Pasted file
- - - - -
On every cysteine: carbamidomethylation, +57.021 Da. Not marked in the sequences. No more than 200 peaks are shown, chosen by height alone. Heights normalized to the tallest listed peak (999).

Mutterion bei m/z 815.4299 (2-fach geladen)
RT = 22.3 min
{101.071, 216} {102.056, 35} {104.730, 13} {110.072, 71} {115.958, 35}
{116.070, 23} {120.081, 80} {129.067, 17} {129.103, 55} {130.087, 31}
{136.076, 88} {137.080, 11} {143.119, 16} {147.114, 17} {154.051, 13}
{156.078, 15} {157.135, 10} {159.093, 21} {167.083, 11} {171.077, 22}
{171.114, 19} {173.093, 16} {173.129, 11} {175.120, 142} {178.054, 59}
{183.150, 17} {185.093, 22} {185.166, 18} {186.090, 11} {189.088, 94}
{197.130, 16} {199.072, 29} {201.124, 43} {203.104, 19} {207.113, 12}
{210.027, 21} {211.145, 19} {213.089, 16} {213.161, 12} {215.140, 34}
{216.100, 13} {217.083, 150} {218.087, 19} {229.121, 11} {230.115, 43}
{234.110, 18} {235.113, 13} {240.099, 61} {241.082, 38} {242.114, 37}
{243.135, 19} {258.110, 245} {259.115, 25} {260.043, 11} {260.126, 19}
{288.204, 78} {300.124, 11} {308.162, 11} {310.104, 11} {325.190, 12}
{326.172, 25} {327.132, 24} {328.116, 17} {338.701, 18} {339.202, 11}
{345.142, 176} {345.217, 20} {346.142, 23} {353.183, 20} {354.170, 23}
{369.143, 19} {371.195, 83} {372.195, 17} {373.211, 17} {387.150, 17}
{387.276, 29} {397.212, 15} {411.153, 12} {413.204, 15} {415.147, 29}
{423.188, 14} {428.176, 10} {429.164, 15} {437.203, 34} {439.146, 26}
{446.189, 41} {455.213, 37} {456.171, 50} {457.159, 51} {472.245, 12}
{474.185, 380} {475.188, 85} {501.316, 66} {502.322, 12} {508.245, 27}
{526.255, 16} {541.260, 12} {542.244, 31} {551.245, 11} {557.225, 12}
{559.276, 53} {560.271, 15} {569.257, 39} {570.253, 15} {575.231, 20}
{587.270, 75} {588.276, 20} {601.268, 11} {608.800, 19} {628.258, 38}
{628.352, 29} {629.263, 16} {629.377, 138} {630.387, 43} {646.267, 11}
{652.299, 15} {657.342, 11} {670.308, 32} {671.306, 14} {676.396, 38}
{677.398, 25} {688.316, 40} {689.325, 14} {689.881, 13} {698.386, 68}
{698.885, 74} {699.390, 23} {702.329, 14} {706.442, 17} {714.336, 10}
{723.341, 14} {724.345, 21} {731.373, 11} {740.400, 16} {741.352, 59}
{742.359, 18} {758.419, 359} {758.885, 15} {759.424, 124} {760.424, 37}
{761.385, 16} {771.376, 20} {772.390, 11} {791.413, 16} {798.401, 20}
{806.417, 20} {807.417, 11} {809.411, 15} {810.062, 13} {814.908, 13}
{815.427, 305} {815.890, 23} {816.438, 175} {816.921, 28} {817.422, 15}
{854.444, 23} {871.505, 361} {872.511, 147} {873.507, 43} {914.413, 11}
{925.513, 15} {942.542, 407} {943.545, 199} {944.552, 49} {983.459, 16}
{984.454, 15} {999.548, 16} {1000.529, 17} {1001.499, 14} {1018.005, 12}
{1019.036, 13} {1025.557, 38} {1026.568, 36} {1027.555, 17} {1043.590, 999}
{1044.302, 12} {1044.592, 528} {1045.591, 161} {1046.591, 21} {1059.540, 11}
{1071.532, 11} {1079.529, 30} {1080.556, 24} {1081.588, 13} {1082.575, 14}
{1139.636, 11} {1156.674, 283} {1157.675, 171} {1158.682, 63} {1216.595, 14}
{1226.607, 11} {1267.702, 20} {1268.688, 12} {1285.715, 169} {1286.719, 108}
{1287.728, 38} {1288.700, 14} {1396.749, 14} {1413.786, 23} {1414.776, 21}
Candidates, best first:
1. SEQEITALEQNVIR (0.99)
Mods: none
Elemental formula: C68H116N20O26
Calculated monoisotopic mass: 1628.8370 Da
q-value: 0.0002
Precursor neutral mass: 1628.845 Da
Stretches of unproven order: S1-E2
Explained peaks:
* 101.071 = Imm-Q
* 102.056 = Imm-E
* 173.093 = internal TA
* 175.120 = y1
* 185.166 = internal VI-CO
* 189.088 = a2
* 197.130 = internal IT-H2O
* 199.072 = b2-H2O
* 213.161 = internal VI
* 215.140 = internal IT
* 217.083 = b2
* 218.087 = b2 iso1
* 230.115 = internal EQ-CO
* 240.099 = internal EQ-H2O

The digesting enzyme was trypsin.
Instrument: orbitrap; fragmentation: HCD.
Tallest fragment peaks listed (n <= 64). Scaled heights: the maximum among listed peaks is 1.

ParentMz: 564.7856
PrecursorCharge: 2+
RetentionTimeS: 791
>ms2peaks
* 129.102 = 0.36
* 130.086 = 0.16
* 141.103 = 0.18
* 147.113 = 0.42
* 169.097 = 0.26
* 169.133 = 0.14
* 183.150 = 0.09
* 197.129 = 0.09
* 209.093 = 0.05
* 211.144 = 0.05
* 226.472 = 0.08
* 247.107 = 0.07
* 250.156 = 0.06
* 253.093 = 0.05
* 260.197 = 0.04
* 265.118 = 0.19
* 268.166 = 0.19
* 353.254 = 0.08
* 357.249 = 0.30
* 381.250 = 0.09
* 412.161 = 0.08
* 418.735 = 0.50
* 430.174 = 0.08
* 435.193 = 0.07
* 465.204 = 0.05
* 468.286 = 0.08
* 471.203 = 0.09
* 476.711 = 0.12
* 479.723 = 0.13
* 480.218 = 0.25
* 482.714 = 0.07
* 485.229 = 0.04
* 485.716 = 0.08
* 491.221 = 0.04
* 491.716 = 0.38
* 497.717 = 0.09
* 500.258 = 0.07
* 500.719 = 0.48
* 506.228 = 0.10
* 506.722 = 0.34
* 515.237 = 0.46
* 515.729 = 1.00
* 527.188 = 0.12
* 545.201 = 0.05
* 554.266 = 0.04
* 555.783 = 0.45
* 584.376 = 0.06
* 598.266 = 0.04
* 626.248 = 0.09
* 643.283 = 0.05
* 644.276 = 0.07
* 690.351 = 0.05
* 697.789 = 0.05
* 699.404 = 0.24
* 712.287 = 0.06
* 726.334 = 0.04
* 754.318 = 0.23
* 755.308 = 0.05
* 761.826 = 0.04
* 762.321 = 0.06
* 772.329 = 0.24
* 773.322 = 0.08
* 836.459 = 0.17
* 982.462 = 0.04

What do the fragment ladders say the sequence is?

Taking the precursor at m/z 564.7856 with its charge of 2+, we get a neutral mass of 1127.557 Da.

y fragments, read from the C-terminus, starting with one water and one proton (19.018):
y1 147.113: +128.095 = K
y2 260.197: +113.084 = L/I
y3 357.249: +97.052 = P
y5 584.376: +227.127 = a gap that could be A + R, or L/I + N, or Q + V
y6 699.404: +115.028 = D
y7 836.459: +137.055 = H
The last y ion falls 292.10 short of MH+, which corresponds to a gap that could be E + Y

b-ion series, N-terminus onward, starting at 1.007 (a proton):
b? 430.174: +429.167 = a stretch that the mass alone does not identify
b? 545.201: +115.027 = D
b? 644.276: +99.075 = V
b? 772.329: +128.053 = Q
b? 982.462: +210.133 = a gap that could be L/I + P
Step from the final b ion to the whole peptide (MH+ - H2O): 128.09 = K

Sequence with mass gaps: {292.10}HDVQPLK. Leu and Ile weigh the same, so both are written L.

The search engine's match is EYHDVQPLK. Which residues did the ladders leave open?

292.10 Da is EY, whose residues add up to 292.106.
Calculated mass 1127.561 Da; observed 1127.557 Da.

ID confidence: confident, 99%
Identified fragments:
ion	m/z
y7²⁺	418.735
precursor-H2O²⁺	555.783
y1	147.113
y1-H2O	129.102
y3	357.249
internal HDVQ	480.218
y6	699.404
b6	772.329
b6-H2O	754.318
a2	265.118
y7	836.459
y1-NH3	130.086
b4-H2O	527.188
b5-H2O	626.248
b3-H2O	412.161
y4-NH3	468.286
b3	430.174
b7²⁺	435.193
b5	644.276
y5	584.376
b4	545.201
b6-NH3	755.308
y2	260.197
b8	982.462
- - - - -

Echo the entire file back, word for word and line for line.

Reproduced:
On every cysteine: carbamidomethylation, +57.021 Da. Not marked in the sequences. No more than 200 peaks are shown, chosen by height alone. Heights normalized to the tallest listed peak (999).

Mutterion bei m/z 815.4299 (2-fach geladen)
RT = 22.3 min
{101.071, 216} {102.056, 35} {104.730, 13} {110.072, 71} {115.958, 35}
{116.070, 23} {120.081, 80} {129.067, 17} {129.103, 55} {130.087, 31}
{136.076, 88} {137.080, 11} {143.119, 16} {147.114, 17} {154.051, 13}
{156.078, 15} {157.135, 10} {159.093, 21} {167.083, 11} {171.077, 22}
{171.114, 19} {173.093, 16} {173.129, 11} {175.120, 142} {178.054, 59}
{183.150, 17} {185.093, 22} {185.166, 18} {186.090, 11} {189.088, 94}
{197.130, 16} {199.072, 29} {201.124, 43} {203.104, 19} {207.113, 12}
{210.027, 21} {211.145, 19} {213.089, 16} {213.161, 12} {215.140, 34}
{216.100, 13} {217.083, 150} {218.087, 19} {229.121, 11} {230.115, 43}
{234.110, 18} {235.113, 13} {240.099, 61} {241.082, 38} {242.114, 37}
{243.135, 19} {258.110, 245} {259.115, 25} {260.043, 11} {260.126, 19}
{288.204, 78} {300.124, 11} {308.162, 11} {310.104, 11} {325.190, 12}
{326.172, 25} {327.132, 24} {328.116, 17} {338.701, 18} {339.202, 11}
{345.142, 176} {345.217, 20} {346.142, 23} {353.183, 20} {354.170, 23}
{369.143, 19} {371.195, 83} {372.195, 17} {373.211, 17} {387.150, 17}
{387.276, 29} {397.212, 15} {411.153, 12} {413.204, 15} {415.147, 29}
{423.188, 14} {428.176, 10} {429.164, 15} {437.203, 34} {439.146, 26}
{446.189, 41} {455.213, 37} {456.171, 50} {457.159, 51} {472.245, 12}
{474.185, 380} {475.188, 85} {501.316, 66} {502.322, 12} {508.245, 27}
{526.255, 16} {541.260, 12} {542.244, 31} {551.245, 11} {557.225, 12}
{559.276, 53} {560.271, 15} {569.257, 39} {570.253, 15} {575.231, 20}
{587.270, 75} {588.276, 20} {601.268, 11} {608.800, 19} {628.258, 38}
{628.352, 29} {629.263, 16} {629.377, 138} {630.387, 43} {646.267, 11}
{652.299, 15} {657.342, 11} {670.308, 32} {671.306, 14} {676.396, 38}
{677.398, 25} {688.316, 40} {689.325, 14} {689.881, 13} {698.386, 68}
{698.885, 74} {699.390, 23} {702.329, 14} {706.442, 17} {714.336, 10}
{723.341, 14} {724.345, 21} {731.373, 11} {740.400, 16} {741.352, 59}
{742.359, 18} {758.419, 359} {758.885, 15} {759.424, 124} {760.424, 37}
{761.385, 16} {771.376, 20} {772.390, 11} {791.413, 16} {798.401, 20}
{806.417, 20} {807.417, 11} {809.411, 15} {810.062, 13} {814.908, 13}
{815.427, 305} {815.890, 23} {816.438, 175} {816.921, 28} {817.422, 15}
{854.444, 23} {871.505, 361} {872.511, 147} {873.507, 43} {914.413, 11}
{925.513, 15} {942.542, 407} {943.545, 199} {944.552, 49} {983.459, 16}
{984.454, 15} {999.548, 16} {1000.529, 17} {1001.499, 14} {1018.005, 12}
{1019.036, 13} {1025.557, 38} {1026.568, 36} {1027.555, 17} {1043.590, 999}
{1044.302, 12} {1044.592, 528} {1045.591, 161} {1046.591, 21} {1059.540, 11}
{1071.532, 11} {1079.529, 30} {1080.556, 24} {1081.588, 13} {1082.575, 14}
{1139.636, 11} {1156.674, 283} {1157.675, 171} {1158.682, 63} {1216.595, 14}
{1226.607, 11} {1267.702, 20} {1268.688, 12} {1285.715, 169} {1286.719, 108}
{1287.728, 38} {1288.700, 14} {1396.749, 14} {1413.786, 23} {1414.776, 21}
Candidates, best first:
1. SEQEITALEQNVIR (0.99)
Mods: none
Elemental formula: C68H116N20O26
Calculated monoisotopic mass: 1628.8370 Da
q-value: 0.0002
Precursor neutral mass: 1628.845 Da
Stretches of unproven order: S1-E2
Explained peaks:
* 101.071 = Imm-Q
* 102.056 = Imm-E
* 173.093 = internal TA
* 175.120 = y1
* 185.166 = internal VI-CO
* 189.088 = a2
* 197.130 = internal IT-H2O
* 199.072 = b2-H2O
* 213.161 = internal VI
* 215.140 = internal IT
* 217.083 = b2
* 218.087 = b2 iso1
* 230.115 = internal EQ-CO
* 240.099 = internal EQ-H2O

The digesting enzyme was trypsin.
Instrument: orbitrap; fragmentation: HCD.
Tallest fragment peaks listed (n <= 64). Scaled heights: the maximum among listed peaks is 1.

ParentMz: 564.7856
PrecursorCharge: 2+
RetentionTimeS: 791
>ms2peaks
* 129.102 = 0.36
* 130.086 = 0.16
* 141.103 = 0.18
* 147.113 = 0.42
* 169.097 = 0.26
* 169.133 = 0.14
* 183.150 = 0.09
* 197.129 = 0.09
* 209.093 = 0.05
* 211.144 = 0.05
* 226.472 = 0.08
* 247.107 = 0.07
* 250.156 = 0.06
* 253.093 = 0.05
* 260.197 = 0.04
* 265.118 = 0.19
* 268.166 = 0.19
* 353.254 = 0.08
* 357.249 = 0.30
* 381.250 = 0.09
* 412.161 = 0.08
* 418.735 = 0.50
* 430.174 = 0.08
* 435.193 = 0.07
* 465.204 = 0.05
* 468.286 = 0.08
* 471.203 = 0.09
* 476.711 = 0.12
* 479.723 = 0.13
* 480.218 = 0.25
* 482.714 = 0.07
* 485.229 = 0.04
* 485.716 = 0.08
* 491.221 = 0.04
* 491.716 = 0.38
* 497.717 = 0.09
* 500.258 = 0.07
* 500.719 = 0.48
* 506.228 = 0.10
* 506.722 = 0.34
* 515.237 = 0.46
* 515.729 = 1.00
* 527.188 = 0.12
* 545.201 = 0.05
* 554.266 = 0.04
* 555.783 = 0.45
* 584.376 = 0.06
* 598.266 = 0.04
* 626.248 = 0.09
* 643.283 = 0.05
* 644.276 = 0.07
* 690.351 = 0.05
* 697.789 = 0.05
* 699.404 = 0.24
* 712.287 = 0.06
* 726.334 = 0.04
* 754.318 = 0.23
* 755.308 = 0.05
* 761.826 = 0.04
* 762.321 = 0.06
* 772.329 = 0.24
* 773.322 = 0.08
* 836.459 = 0.17
* 982.462 = 0.04

What do the fragment ladders say the sequence is?

Taking the precursor at m/z 564.7856 with its charge of 2+, we get a neutral mass of 1127.557 Da.

y fragments, read from the C-terminus, starting with one water and one proton (19.018):
y1 147.113: +128.095 = K
y2 260.197: +113.084 = L/I
y3 357.249: +97.052 = P
y5 584.376: +227.127 = a gap that could be A + R, or L/I + N, or Q + V
y6 699.404: +115.028 = D
y7 836.459: +137.055 = H
The last y ion falls 292.10 short of MH+, which corresponds to a gap that could be E + Y

b-ion series, N-terminus onward, starting at 1.007 (a proton):
b? 430.174: +429.167 = a stretch that the mass alone does not identify
b? 545.201: +115.027 = D
b? 644.276: +99.075 = V
b? 772.329: +128.053 = Q
b? 982.462: +210.133 = a gap that could be L/I + P
Step from the final b ion to the whole peptide (MH+ - H2O): 128.09 = K

Sequence with mass gaps: {292.10}HDVQPLK. Leu and Ile weigh the same, so both are written L.

The search engine's match is EYHDVQPLK. Which residues did the ladders leave open?

292.10 Da is EY, whose residues add up to 292.106.
Calculated mass 1127.561 Da; observed 1127.557 Da.

ID confidence: confident, 99%
Identified fragments:
ion	m/z
y7²⁺	418.735
precursor-H2O²⁺	555.783
y1	147.113
y1-H2O	129.102
y3	357.249
internal HDVQ	480.218
y6	699.404
b6	772.329
b6-H2O	754.318
a2	265.118
y7	836.459
y1-NH3	130.086
b4-H2O	527.188
b5-H2O	626.248
b3-H2O	412.161
y4-NH3	468.286
b3	430.174
b7²⁺	435.193
b5	644.276
y5	584.376
b4	545.201
b6-NH3	755.308
y2	260.197
b8	982.462